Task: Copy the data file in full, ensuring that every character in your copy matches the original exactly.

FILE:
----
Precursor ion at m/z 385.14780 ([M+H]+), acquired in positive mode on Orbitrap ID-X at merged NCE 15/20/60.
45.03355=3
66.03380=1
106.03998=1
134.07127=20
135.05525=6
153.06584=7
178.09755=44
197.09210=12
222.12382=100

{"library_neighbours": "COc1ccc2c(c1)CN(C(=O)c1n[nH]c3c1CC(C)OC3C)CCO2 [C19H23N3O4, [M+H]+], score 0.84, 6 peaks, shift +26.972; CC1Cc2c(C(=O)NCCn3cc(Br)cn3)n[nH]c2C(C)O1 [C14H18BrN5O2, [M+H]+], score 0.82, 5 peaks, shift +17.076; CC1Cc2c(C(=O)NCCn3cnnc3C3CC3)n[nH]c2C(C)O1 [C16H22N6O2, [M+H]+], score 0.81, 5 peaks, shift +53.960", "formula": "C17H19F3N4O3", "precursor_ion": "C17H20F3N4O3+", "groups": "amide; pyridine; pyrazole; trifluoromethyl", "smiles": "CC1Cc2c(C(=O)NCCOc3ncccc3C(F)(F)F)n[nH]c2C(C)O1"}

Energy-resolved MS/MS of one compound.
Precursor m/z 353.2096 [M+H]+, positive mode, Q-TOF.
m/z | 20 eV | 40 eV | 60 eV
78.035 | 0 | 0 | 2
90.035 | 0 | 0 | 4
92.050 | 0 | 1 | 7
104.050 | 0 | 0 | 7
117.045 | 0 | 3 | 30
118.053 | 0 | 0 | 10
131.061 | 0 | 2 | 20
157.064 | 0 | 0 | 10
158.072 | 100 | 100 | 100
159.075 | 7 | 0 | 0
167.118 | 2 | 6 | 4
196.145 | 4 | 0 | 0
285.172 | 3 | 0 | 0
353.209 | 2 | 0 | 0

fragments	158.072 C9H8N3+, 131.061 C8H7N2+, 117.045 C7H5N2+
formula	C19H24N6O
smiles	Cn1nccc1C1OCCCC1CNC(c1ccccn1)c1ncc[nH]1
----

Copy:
Precursor ion at m/z 385.14780 ([M+H]+), acquired in positive mode on Orbitrap ID-X at merged NCE 15/20/60.
45.03355=3
66.03380=1
106.03998=1
134.07127=20
135.05525=6
153.06584=7
178.09755=44
197.09210=12
222.12382=100

{"library_neighbours": "COc1ccc2c(c1)CN(C(=O)c1n[nH]c3c1CC(C)OC3C)CCO2 [C19H23N3O4, [M+H]+], score 0.84, 6 peaks, shift +26.972; CC1Cc2c(C(=O)NCCn3cc(Br)cn3)n[nH]c2C(C)O1 [C14H18BrN5O2, [M+H]+], score 0.82, 5 peaks, shift +17.076; CC1Cc2c(C(=O)NCCn3cnnc3C3CC3)n[nH]c2C(C)O1 [C16H22N6O2, [M+H]+], score 0.81, 5 peaks, shift +53.960", "formula": "C17H19F3N4O3", "precursor_ion": "C17H20F3N4O3+", "groups": "amide; pyridine; pyrazole; trifluoromethyl", "smiles": "CC1Cc2c(C(=O)NCCOc3ncccc3C(F)(F)F)n[nH]c2C(C)O1"}

Energy-resolved MS/MS of one compound.
Precursor m/z 353.2096 [M+H]+, positive mode, Q-TOF.
m/z | 20 eV | 40 eV | 60 eV
78.035 | 0 | 0 | 2
90.035 | 0 | 0 | 4
92.050 | 0 | 1 | 7
104.050 | 0 | 0 | 7
117.045 | 0 | 3 | 30
118.053 | 0 | 0 | 10
131.061 | 0 | 2 | 20
157.064 | 0 | 0 | 10
158.072 | 100 | 100 | 100
159.075 | 7 | 0 | 0
167.118 | 2 | 6 | 4
196.145 | 4 | 0 | 0
285.172 | 3 | 0 | 0
353.209 | 2 | 0 | 0

fragments	158.072 C9H8N3+, 131.061 C8H7N2+, 117.045 C7H5N2+
formula	C19H24N6O
smiles	Cn1nccc1C1OCCCC1CNC(c1ccccn1)c1ncc[nH]1